Paging Dr. Jeff Wincott! Paging Dr. Jeff Wincott! There’s an emergency room full of patients with gun shot wounds and overdoses! Diagnosis? Unchecked drug dealing in New York! Treatment? One personal war on drugs and call Dr. Jeff once you’ve taken his elderly parents prisoner and chopped off his daddy’s finger!
It’s clear from the way the patient, When the Bullet Hits the Bone, presents that things are pretty much terminal and all Dr. Jeff can do is try to make the audience comfortable while this sickly film thrashes, pukes, shits itself and just generally dies an excruciating death over the course of its eighty minute life.
Unfortunately, while Dr. Jeff is good at appearing in terrible kickboxing movies you’ve never heard of (Open Fire, Mission of Justice), the bedside manner he exhibits in this serious, message-based movie, makes you wish Dr. Kevorkian was around to put you out of your misery as you attempt to slog through a lethal combination of cheesy filmmaking techniques (slow motion, whirling camera, generic music, film noir-style voiceover where Dr. Jeff whines about how hard his job is), deadly non-acting, action anorexia and mentally stunted story.
Dr. Jeff has been working the ER at a big city hospital for years. And he’s the only guy in the whole ER who gives a damn! He’s refusing to give up on dead patients, fighting with staff to save lives, providing emergency trauma treatment right in the freaking hallway and even throwing his biohazard-filled rubber gloves all over in righteous anger when he can’t do enough to save someone! Clearly, something has to give! How much can one caring stud surgeon take?
Turns out not that much because the next thing we know, Dr. Jeff is suddenly stumbling through New York City drinking out of a brown paper bag! And all this takes place in the opening minutes!
Normally, I praise a movie for compressing boring crap like character development and backstory because it usually means the director is anxious to get to the parts where guys are engaging in kickboxing death tournaments or tearing the city a new asshole in a quest for vengeance. When the Bullet Hits the Bone has the cinematic equivalent of wasting disease though because what follows is lots of wasted time talking about drugs and computer disks, Dr. Jeff aimlessly getting involved in fighting the local drug lord (Turner) and saving Turner’s girlfriend from him, and chronic martial art mayhem malnutrition!
What?!? Why is Dr. Jeff not writing prescriptions for spinning head kicks, snapped arms, caved in knees, and broken necks? Perhaps Jeff Wincott was trying to break out of the whole “C-List Kickboxing Video Star” mode with frequent collaborate directer/writer Damian Lee with this drama, but if you’re pretty good at making pleasantly awful low-budget action films, why mess with the modest success you’ve been enjoying? And why think that Damian Lee who also made Fatal Combat and Street Law with you is your ticket to respectability?
If the story hadn’t felt like it was lurching randomly here and there like a seizure-riddled fat guy, the lack of action wouldn’t have been so painful. As it is though, the story’s dependence of chance encounters, unexplained motivations and story elements that are promptly forgotten about once introduced only enhance how awful everything else is.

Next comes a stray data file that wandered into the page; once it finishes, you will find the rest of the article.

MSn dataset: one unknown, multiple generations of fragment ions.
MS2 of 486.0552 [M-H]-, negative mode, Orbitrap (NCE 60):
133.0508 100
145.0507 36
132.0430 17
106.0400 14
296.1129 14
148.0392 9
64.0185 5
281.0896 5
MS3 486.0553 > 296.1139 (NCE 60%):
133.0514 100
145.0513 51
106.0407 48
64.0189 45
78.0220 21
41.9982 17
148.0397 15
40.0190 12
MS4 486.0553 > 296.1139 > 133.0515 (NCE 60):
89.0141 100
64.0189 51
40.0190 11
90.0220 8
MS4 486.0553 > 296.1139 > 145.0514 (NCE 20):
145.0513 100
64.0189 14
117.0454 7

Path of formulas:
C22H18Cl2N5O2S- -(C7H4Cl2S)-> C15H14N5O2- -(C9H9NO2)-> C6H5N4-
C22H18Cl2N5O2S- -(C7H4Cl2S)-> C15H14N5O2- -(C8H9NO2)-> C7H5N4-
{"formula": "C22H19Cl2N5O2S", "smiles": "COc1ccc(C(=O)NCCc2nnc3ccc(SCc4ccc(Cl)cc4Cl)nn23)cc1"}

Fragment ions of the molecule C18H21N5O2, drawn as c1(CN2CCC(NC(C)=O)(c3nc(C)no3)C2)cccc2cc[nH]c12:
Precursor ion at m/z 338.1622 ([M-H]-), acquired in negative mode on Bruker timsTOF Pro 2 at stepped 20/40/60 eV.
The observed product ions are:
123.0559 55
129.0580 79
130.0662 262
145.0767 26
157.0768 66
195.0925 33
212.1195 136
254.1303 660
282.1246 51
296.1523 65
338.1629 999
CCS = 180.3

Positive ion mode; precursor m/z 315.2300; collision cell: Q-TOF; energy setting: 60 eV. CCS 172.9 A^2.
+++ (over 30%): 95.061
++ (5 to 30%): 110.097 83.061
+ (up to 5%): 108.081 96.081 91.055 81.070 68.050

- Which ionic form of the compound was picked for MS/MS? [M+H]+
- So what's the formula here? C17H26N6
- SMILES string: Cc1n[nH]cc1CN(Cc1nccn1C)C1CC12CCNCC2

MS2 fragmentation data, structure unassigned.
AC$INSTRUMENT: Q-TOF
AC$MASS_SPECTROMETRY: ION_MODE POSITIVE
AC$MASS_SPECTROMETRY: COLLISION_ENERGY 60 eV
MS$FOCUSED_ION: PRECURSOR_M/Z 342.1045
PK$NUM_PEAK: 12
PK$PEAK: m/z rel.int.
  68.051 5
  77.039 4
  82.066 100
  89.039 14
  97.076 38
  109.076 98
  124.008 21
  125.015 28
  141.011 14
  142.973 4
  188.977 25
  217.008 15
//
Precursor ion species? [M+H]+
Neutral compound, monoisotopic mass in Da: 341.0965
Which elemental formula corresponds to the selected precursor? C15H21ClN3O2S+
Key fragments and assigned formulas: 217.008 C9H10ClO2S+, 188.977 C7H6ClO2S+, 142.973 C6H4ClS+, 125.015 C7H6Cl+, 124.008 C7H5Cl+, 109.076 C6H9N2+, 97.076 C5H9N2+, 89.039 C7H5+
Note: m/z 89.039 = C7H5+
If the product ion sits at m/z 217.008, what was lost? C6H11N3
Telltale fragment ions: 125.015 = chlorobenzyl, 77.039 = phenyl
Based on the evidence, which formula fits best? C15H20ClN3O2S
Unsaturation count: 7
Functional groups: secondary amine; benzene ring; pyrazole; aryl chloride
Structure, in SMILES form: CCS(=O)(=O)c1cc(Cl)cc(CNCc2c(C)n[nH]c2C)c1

For instance, Dr. Jeff happens into an alley where Turner’s girlfriend is being harassed by one of Turner’s henchmen. Dr. Jeff tries to intervene and gets shot for his troubles. As he lays near death, he drops his wallet down a sewer grate declaring that Dr. Jeff is dead. Yet later in the film, everybody knows who he is and he’s leaving prescription bottles lying around his hotel room with his name and his father’s name (the prescribing doctor) on it, the whole “man with no identity” dropped with little fanfare.
Dr. Jeff survives and stays with a nurse while he recovers after Turner’s men try to kill him in the hospital. That absolutely none of this is reported to police or that Dr. Jeff doesn’t leave the nurse’s house for a more comprehensive medical facility is just one of the many dimwitted developments in the film. Even more dimwitted is the plot is pushed forward when Turner’s men just happen to drive by where Dr. Jeff is standing somewhere in the city. Shootout follows and Dr. Jeff is recovered enough to take the fight to Turner!
But how does he get to Turner or even know who he is after? He remembers the license plate of the guys who shot him and bribes a guy at the DMV to run the plates and it comes back to Turner! How do you get to be the biggest drug lord in the city if you are sending out vehicles registered to you full of your thugs shooting people? And it feels like being unnecessarily pedantic to point out the ridiculousness of the direct involvement of a corrupt senator with an even more corrupt southern accent.
A giant, poorly-filmed shootout serves as the anti-climax to things along with a resolution that somehow sees Dr. Jeff win the war against drugs. The entire project is a big misguided bore to the extent that you end up rooting for the bad guys to keep chopping fingers off just so you don’t slip into a coma from aggravated disinterest. And this is the sort of film where the finger chopping was the most inspired part of the movie. When Turner was going to use Dr. Jeff’s severed finger to trigger a car bomb to kill Dr. Jeff’s parents, I was impressed. But this is also the sort of film, where Turner is interrupted before he can detonate it. Prognosis: terminal incompetence with late stage tedium.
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